Nancy’s work is so graceful and refined. She has a wonderful sense of humor. Another engaging spirit who is so very endearing. I am very appreciative of her advice.

Hopefully this helps to explain my photo at the top of this post. I have steel rods for making my own texture tools, along with some copper and steel sheets that will be part of my evolution as I work to improve my skills. The copper sheet will become a reference for textures. I’m taking part in a challenge to create sample textures. I will be creating some tools for the new textures I plan to use in my work. The steel will become new works, fused gold to steel, that will be formed into cuffs, pendants, rings, and earrings….all will have the new textures.

I am very grateful to Henry and Nancy for being so open and giving. Maybe they saw something in my work and felt they wanted to help me to grow? Whatever the case, I am thankful.

My husband, Dan, will help document what I am working on and I will post his videos of me working. I am very excited about the possibilities.

Until next time, aspire to be more as an artist and a person.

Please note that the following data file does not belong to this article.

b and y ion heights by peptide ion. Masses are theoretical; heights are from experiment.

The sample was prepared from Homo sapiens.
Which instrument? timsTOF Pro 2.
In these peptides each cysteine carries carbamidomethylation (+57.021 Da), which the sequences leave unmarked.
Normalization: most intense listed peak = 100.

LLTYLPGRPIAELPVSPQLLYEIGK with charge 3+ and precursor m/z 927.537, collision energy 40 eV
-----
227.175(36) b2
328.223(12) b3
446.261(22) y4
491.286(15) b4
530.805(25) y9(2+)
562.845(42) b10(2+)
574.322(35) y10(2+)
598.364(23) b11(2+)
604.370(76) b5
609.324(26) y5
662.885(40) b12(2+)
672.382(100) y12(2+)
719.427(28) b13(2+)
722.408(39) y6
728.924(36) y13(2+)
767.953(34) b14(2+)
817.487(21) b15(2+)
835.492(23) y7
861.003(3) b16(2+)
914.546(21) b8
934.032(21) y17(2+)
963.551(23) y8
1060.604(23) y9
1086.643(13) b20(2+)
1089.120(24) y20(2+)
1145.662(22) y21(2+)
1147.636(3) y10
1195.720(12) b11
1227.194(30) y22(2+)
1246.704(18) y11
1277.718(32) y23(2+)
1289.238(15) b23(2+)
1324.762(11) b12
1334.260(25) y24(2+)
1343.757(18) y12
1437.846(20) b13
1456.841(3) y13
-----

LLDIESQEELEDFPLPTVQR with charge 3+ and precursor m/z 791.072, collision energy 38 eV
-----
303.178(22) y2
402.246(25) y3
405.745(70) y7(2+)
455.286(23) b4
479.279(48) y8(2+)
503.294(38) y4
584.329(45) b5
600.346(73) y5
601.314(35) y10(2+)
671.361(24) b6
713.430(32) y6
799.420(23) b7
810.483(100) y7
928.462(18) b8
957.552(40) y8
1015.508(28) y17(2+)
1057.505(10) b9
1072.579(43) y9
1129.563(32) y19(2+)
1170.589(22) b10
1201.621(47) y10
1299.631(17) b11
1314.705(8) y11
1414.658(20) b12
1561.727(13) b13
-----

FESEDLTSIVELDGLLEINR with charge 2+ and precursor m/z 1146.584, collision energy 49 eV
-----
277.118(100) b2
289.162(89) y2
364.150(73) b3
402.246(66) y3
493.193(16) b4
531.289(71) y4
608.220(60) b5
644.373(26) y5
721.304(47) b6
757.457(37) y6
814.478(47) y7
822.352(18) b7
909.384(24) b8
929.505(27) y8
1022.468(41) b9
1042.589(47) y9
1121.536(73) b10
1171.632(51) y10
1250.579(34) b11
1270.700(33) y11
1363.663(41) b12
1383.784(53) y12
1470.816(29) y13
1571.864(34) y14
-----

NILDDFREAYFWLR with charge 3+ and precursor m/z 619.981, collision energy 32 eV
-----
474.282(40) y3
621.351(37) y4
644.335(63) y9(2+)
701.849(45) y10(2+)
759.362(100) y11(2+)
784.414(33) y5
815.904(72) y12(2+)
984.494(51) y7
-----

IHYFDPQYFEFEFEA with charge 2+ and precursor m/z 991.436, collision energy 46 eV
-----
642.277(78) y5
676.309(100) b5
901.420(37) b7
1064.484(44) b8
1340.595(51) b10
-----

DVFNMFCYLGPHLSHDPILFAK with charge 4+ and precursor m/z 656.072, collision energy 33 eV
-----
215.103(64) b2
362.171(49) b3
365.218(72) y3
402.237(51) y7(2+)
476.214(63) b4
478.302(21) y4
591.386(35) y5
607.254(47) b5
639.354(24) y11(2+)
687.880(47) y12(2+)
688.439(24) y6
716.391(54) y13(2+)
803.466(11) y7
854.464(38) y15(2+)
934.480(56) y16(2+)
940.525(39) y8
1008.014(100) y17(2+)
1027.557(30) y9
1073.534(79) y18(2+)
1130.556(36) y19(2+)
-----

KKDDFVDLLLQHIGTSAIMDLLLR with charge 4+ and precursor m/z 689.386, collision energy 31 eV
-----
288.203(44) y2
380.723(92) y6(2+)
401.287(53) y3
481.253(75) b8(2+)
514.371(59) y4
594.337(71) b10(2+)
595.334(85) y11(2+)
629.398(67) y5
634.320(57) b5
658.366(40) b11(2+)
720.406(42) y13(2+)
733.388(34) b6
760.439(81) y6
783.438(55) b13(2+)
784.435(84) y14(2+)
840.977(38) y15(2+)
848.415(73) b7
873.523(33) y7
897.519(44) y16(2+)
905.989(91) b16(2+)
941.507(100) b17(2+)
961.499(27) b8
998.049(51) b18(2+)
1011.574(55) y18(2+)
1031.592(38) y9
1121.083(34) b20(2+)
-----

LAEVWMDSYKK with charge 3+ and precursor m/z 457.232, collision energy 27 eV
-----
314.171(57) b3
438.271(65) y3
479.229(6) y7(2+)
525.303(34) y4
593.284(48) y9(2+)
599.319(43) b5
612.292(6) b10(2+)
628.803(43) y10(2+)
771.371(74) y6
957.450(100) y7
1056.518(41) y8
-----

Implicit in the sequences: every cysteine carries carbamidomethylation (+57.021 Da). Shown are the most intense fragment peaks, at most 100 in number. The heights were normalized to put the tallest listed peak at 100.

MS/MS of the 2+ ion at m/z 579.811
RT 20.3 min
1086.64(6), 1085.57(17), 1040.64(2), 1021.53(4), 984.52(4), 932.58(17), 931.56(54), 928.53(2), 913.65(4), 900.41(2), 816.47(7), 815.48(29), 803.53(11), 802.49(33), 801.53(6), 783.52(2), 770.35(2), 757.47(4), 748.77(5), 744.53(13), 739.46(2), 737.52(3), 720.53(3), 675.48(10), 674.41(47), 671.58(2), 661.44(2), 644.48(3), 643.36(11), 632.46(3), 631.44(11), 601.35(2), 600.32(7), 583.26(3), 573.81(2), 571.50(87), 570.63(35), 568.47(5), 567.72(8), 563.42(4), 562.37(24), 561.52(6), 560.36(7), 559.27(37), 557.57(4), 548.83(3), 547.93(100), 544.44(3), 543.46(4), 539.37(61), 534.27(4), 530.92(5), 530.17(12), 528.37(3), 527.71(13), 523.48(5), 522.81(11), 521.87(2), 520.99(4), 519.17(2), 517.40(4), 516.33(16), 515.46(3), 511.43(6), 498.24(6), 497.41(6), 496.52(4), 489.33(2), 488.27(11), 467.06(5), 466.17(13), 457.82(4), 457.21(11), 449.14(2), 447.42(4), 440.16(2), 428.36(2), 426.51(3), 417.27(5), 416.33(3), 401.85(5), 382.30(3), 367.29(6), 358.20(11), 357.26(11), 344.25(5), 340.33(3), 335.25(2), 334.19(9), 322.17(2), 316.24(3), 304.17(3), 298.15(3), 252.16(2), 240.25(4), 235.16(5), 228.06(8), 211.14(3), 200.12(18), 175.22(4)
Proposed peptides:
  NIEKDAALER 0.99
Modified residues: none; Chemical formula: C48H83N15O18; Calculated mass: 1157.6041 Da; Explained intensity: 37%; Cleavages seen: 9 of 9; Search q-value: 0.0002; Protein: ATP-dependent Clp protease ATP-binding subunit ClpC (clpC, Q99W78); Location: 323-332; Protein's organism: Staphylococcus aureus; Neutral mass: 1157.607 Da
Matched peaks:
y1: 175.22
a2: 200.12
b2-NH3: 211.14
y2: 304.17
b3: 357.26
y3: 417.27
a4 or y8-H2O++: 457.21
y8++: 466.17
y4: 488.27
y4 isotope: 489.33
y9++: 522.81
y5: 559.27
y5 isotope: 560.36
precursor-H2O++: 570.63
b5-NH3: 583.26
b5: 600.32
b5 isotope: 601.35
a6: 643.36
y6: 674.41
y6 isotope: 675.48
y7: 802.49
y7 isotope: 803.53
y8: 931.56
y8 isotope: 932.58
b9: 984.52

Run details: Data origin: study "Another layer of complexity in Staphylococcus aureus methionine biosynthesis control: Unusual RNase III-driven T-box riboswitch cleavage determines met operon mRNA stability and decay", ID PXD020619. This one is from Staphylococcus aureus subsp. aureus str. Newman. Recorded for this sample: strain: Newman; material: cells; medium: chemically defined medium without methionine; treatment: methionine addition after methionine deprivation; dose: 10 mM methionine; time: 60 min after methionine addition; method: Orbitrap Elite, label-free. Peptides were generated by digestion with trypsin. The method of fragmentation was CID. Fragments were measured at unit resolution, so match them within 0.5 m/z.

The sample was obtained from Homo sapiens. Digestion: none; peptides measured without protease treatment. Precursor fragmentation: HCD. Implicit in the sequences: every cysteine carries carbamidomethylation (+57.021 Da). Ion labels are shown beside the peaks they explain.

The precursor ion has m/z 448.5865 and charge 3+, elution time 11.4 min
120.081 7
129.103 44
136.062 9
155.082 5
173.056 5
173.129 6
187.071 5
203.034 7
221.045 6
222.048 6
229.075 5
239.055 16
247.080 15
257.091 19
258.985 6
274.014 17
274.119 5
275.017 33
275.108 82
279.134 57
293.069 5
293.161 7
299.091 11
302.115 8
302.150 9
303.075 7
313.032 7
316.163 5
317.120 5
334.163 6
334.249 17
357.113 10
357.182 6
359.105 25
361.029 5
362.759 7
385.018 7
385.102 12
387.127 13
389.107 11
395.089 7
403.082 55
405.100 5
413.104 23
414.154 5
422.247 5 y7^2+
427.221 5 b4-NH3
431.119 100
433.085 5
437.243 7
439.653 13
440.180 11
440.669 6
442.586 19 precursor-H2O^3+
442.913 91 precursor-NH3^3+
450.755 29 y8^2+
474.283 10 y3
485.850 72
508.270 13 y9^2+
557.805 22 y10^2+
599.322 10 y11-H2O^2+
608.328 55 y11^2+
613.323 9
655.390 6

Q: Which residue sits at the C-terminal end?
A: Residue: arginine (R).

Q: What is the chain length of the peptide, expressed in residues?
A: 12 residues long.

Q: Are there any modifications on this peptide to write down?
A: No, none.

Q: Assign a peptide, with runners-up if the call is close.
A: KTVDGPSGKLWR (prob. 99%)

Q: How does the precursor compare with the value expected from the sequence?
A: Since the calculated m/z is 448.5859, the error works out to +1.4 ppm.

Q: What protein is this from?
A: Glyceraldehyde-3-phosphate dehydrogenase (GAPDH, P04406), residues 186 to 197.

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One of my happy places

June’s topic for the Blog-o-Sphere Think Tank is post ONE picture of your happy place.

This is in my studio space. My bench looks like an explosion hit because I have been in a serious creative mode. Now I could have tidied it up for this post, but that wouldn’t give you the ‘realistic’ picture, so I thought “What the heck? I’m happy in this space so I will share.”

There’s lots of natural light with a great view of our back yard. I can watch the bassets play when they aren’t keeping me company in the studio. I can pause and watch the weather. When I enter this space, I feel a calm, soothing effect; Zen moments where I can relax and be at peace. Priceless.

Now let’s see what my fellow bloggers have posted on this fun topic.

Andes Cruz
angelojones
Beth Cyr
Allegra Sleep

Until next time, aspire to be more as an artist and a person

Kathleen Krucoff


Artist and Metalsmith